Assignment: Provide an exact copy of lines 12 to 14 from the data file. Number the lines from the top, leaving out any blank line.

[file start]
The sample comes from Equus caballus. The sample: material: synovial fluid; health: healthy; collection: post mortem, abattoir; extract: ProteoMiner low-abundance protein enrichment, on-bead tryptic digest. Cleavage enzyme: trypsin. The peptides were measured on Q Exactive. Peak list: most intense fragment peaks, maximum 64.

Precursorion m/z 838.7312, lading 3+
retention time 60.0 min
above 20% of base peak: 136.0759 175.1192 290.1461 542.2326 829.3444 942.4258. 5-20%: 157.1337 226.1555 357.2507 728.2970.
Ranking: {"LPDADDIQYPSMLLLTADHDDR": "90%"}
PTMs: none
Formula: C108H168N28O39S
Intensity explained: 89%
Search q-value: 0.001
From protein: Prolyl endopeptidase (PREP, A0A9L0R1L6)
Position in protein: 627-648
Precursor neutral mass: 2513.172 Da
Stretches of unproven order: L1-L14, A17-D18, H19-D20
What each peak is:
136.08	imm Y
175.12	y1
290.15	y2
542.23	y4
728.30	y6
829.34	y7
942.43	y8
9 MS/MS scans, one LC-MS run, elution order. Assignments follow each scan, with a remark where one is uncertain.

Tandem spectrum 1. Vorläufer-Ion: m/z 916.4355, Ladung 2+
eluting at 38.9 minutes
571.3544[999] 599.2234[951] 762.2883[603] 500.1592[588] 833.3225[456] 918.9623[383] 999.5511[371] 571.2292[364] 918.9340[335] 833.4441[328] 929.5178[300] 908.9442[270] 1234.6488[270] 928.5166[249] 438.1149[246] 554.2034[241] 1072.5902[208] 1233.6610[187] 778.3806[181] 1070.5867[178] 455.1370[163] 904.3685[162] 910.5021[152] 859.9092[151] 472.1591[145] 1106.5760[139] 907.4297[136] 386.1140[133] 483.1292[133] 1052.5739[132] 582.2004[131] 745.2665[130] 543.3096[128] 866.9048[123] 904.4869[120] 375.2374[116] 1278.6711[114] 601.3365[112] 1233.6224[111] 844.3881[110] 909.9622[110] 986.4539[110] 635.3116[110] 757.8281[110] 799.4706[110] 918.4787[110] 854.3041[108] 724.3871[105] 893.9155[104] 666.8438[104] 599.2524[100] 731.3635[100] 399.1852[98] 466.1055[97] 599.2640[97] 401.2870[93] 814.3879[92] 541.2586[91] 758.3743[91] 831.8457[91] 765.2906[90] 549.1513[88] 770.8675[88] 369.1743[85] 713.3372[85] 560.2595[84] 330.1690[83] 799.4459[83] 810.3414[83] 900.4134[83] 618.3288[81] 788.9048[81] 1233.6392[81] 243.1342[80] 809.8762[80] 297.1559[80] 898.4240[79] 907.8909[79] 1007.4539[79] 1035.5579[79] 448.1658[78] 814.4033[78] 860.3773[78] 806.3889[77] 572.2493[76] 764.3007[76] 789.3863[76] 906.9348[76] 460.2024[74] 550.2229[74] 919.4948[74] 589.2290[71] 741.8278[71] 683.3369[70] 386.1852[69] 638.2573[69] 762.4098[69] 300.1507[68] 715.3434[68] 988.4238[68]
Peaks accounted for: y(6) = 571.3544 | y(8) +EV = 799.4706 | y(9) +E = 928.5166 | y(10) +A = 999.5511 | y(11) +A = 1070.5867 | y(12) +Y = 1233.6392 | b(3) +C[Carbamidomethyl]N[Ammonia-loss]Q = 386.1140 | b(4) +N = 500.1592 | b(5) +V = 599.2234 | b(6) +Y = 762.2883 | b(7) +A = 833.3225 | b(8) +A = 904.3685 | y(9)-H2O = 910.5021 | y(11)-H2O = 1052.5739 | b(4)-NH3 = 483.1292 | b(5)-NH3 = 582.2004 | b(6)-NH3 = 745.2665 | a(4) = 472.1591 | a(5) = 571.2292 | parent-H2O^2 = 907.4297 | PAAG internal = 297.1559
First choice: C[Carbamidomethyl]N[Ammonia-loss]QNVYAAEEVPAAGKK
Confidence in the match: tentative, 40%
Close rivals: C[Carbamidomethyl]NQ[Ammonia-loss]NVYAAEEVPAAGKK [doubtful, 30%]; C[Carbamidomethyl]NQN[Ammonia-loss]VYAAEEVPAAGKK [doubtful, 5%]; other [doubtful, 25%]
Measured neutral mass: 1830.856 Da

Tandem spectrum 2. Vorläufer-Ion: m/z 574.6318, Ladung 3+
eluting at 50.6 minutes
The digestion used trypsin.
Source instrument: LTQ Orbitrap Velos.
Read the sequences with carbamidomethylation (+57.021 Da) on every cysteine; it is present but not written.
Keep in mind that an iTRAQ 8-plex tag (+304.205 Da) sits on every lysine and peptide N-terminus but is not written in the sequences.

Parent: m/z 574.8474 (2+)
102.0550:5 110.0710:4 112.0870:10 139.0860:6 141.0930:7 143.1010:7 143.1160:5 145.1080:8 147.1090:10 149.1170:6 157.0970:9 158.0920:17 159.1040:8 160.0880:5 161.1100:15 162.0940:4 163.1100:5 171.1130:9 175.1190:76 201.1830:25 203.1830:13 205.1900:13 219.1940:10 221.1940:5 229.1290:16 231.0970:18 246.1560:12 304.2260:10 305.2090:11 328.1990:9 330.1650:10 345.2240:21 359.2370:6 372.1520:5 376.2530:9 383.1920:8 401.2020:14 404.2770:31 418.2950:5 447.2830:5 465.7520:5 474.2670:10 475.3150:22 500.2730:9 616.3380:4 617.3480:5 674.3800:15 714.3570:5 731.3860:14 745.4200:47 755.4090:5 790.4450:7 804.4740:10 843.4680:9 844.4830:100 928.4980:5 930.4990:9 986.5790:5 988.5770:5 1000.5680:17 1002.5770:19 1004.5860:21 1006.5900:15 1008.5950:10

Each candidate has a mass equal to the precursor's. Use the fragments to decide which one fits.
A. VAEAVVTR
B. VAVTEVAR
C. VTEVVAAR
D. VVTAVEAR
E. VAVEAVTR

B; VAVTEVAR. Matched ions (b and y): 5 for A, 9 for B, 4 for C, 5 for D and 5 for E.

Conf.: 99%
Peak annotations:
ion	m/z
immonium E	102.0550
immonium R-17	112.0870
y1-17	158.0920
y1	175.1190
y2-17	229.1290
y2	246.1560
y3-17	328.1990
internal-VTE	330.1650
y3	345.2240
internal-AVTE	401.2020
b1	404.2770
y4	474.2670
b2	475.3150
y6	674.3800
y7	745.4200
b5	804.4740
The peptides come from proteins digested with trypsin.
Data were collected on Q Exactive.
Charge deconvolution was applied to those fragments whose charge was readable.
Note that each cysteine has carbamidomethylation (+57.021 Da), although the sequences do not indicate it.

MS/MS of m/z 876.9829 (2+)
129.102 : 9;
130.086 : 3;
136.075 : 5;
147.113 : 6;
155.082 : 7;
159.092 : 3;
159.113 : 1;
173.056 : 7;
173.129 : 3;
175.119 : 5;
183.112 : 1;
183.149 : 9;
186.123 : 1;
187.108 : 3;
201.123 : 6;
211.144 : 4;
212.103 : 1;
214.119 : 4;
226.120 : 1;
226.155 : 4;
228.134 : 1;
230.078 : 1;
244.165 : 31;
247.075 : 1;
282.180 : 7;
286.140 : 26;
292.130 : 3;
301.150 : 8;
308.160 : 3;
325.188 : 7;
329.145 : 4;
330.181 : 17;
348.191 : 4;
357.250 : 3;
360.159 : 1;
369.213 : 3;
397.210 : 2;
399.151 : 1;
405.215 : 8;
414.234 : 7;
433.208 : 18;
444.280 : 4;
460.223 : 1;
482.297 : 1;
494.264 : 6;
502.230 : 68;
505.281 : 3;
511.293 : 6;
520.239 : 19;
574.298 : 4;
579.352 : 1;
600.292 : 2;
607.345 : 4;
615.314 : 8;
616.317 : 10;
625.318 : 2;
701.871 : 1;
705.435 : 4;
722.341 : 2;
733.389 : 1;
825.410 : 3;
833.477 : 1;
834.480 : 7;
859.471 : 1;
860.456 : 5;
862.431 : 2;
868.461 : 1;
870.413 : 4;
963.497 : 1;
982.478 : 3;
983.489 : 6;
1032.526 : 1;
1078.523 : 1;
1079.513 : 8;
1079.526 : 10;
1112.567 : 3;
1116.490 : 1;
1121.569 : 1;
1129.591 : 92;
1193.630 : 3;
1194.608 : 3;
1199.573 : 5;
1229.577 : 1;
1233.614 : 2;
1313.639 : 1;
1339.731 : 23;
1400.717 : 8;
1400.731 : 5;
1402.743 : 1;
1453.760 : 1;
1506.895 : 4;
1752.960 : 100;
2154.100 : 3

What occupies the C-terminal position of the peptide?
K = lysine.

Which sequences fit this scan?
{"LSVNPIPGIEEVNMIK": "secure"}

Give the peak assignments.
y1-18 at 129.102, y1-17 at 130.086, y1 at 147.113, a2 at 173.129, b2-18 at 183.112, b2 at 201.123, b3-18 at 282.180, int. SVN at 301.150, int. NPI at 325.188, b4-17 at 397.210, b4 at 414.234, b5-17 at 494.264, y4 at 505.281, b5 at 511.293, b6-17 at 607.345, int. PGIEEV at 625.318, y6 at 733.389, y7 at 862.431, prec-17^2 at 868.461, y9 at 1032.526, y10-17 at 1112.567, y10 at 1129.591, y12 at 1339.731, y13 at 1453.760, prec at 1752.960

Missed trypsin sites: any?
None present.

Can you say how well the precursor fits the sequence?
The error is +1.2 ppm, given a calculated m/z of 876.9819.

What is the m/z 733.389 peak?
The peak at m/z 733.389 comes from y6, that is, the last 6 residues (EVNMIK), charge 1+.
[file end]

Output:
Precursor neutral mass: 2513.172 Da
Stretches of unproven order: L1-L14, A17-D18, H19-D20
What each peak is: